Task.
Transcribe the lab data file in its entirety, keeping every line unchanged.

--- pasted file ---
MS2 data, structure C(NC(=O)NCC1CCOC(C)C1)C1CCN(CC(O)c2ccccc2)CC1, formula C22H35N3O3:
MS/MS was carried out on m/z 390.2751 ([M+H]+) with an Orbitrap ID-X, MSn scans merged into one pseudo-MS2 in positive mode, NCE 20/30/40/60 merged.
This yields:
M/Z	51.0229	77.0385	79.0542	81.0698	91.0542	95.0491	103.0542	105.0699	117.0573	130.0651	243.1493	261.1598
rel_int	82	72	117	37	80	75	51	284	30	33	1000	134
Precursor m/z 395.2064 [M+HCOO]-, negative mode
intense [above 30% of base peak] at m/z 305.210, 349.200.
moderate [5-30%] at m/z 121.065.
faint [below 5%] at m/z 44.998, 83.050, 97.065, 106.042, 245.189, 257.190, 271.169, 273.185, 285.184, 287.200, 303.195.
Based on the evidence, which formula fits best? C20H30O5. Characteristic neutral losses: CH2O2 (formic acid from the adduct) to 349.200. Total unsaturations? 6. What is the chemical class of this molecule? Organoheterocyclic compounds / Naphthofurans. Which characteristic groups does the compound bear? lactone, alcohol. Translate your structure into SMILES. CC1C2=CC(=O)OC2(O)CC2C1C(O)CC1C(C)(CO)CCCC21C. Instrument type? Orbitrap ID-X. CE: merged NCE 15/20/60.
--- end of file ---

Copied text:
MS2 data, structure C(NC(=O)NCC1CCOC(C)C1)C1CCN(CC(O)c2ccccc2)CC1, formula C22H35N3O3:
MS/MS was carried out on m/z 390.2751 ([M+H]+) with an Orbitrap ID-X, MSn scans merged into one pseudo-MS2 in positive mode, NCE 20/30/40/60 merged.
This yields:
M/Z	51.0229	77.0385	79.0542	81.0698	91.0542	95.0491	103.0542	105.0699	117.0573	130.0651	243.1493	261.1598
rel_int	82	72	117	37	80	75	51	284	30	33	1000	134
Precursor m/z 395.2064 [M+HCOO]-, negative mode
intense [above 30% of base peak] at m/z 305.210, 349.200.
moderate [5-30%] at m/z 121.065.
faint [below 5%] at m/z 44.998, 83.050, 97.065, 106.042, 245.189, 257.190, 271.169, 273.185, 285.184, 287.200, 303.195.
Based on the evidence, which formula fits best? C20H30O5. Characteristic neutral losses: CH2O2 (formic acid from the adduct) to 349.200. Total unsaturations? 6. What is the chemical class of this molecule? Organoheterocyclic compounds / Naphthofurans. Which characteristic groups does the compound bear? lactone, alcohol. Translate your structure into SMILES. CC1C2=CC(=O)OC2(O)CC2C1C(O)CC1C(C)(CO)CCCC21C. Instrument type? Orbitrap ID-X. CE: merged NCE 15/20/60.